None of the women's collections presented so far have succeeded in overwhelming the senses, in leaving an observer breathless with desire. There have been only a few tantalizing moments. Tracy Reese's prints make the eyes light up, particularly her coat in an impressionistic mix of lapis blue and violet. Sari Gueron serves up sweetness with gently gathered party dresses draped over crinolines. Thakoon Panichgul's plaid shirt dress that looks as though it was stitched out of fine tulle is a enticing surprise. Doori Chung captures your attention with her architectural dresses in shades of charcoal gray and deep green adorned with jet crystals. There's something inherently rich and intoxicating about a garment that is splashed judiciously with beads or crystals. It gets noticed, and on a sales floor, that is half the battle.

Herve Leger, Halston

Two brands are betting on the pull of nostalgia to win customers. Entrepreneur Max Azria of the BCBG contemporary brand purchased the French fashion house Hervé Léger in 1998. The label popularized bandage dresses, which are made from strips of elastic fabric and hold the body in a girdle-like grip, thus emphasizing the wearer's womanly assets. In the 1980s, the dresses were the uniform of sexpot actresses and Amazonian supermodels. They were ushered out by a wave of minimalism, soft femininity and a more languid expression of sex appeal.

But with the interest in vintage fashion, no trend is safe from a resurgence. The bandage dresses are back on the red carpet and worn by tabloid favorites such as Victoria Beckham. Azria is looking to take advantage of the moment. In front of an audience filled with starlets in their designer bandages -- their bosoms trussed up in crisscrossing strips of elastic -- Azria presented his new vision for Hervé Léger, which looks an awful lot like the old vision but with applique and embroidery. Freeze-dried fashion reconstituted with money and chutzpah.

A similar problem plagues Halston, where another in a long line of designers -- Randolph Duke, Kevan Hall, Craig Natiello, Bradley Bayou, etc. -- is attempting to revive the house known for easy jersey dresses and its connection to Studio 54, drugs and famous clients such as Liza Minnelli. This time, Marco Zanini is the designer and film mogul Harvey Weinstein is the financier.

The show on Monday had all the right ingredients except one. Jersey dresses, check. Cashmere turtlenecks and pants, check. Minnelli in the audience, check. But no excitement. The Halston legacy no longer is defined by a design sensibility but rather a moment in popular culture. The easy style of dressing has been commercialized by everyone from Calvin Klein to Eileen Fisher. And Studio 54 has become a punch line on "Ugly Betty."

Patrik Ervell, Thom Browne, Z Zegna

So far, menswear designers have delivered the most powerful emotional wallops. At Patrik Ervell, it was hard not to be drawn to the designer's gold metallic jackets and, in particular, a cardigan studded with gold paillettes, which he matched with a pair of beat-up Levi's. Some of the models at Ervell's show looked to be 12 years old, and one wondered whether the designer scheduled his show for Saturday afternoon so his models wouldn't be arrested for truancy. For a long time, women have had to endure designers who used adolescents as stand-ins for women; now men are getting the same treatment.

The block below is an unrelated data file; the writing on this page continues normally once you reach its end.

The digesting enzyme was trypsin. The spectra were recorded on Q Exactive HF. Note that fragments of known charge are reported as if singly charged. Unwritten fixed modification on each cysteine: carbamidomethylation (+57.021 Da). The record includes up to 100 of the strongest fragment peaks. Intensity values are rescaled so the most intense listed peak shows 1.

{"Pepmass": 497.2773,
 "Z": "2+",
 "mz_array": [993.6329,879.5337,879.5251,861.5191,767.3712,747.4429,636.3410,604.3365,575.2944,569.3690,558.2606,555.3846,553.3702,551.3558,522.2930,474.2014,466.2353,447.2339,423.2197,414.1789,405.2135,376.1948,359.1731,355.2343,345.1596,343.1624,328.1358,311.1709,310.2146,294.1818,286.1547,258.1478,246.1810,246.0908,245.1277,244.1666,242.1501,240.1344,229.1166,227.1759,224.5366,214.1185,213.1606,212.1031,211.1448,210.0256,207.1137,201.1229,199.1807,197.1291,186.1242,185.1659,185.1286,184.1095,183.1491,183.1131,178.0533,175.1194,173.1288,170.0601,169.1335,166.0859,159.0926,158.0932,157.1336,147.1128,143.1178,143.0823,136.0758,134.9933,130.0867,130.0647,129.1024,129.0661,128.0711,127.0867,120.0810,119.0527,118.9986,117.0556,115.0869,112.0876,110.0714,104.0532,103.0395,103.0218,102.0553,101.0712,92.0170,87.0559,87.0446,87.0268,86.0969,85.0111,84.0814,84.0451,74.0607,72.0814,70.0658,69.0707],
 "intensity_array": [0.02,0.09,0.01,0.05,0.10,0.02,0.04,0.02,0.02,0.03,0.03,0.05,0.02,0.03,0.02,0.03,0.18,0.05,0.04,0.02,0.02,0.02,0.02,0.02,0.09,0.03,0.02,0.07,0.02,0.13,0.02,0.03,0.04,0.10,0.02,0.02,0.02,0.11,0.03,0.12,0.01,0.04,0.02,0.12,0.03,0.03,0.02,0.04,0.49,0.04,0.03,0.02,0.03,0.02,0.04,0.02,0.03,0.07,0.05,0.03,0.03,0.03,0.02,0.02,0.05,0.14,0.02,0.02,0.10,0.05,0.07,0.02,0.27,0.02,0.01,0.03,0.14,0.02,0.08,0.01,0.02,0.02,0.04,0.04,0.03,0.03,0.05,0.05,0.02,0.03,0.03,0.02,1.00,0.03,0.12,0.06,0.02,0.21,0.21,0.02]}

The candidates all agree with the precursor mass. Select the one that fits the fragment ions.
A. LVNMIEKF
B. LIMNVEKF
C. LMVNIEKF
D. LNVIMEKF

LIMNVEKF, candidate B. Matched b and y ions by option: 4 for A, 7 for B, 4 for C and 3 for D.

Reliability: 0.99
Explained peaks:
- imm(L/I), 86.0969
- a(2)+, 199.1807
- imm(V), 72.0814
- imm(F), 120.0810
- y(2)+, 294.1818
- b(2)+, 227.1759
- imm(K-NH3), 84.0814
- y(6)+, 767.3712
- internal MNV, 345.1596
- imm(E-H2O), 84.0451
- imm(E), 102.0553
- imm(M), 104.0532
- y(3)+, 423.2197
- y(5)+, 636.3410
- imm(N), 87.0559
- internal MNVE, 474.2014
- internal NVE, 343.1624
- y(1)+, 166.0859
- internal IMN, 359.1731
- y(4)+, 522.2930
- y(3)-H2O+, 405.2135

The more boyish the clothes -- skinny pants, cropped jackets, wrinkled button-down shirts that look as though they've been pulled from under a bunk bed -- the greater the tendency to show them on models with the physique of a child. If designers are going for an emotional response, this practice might soon start to elicit disgust.

The practice of using stickpin boys started in collections such as those from Italian designer Miuccia Prada, where all the troubling model trends seem to begin now. But designer Thom Browne, with his shrunken suit silhouette, has also been an influence.

Browne's collection for fall, which he showed Monday, was inspired by the circus and he used that theme to underscore the eccentric playfulness and naughtiness of his work. Browne doesn't believe creativity in menswear has to be relegated to novelty buttons, purple pimp suits or such an overload of effeminate flourishes that a man might as well be dressed in drag. Drag is fine if that's what a man is striving for, but no man should be played the fool and wind up as an accidental drag queen.

Browne takes Old World traditions -- knickers, capes, bowler hats, high-waist trousers -- and mixes them with his own quirky sensibility. It's FDR and JFK conjoined with P.T. Barnum. The result is a charcoal gray overcoat that buttons up the back from the hem to the shoulders -- a traditional back vent taken to extremes. A standard navy blazer with gold buttons gets red, white and blue corset lacing down the back. Short capes lined in fur are cropped just below the shoulders. The subtle argyle pattern of a pair of socks finds its way onto whole suits.

Browne's work is flamboyant, yet deeply conservative. It also exudes passion. It boils over with his unflappable belief that men -- at least a critical mass of them -- will come around to his way of thinking. Most will surely respond with vehement dislike, but at least Browne is articulating a coherent argument. He is not merely engaging in fashion minstrelsy of the sort practiced by Z Zegna, where men were put in purple satin shirts and big mountain-goat overcoats that made them look like pimps in Alaska. Emotional response to Z Zegna? Dismay.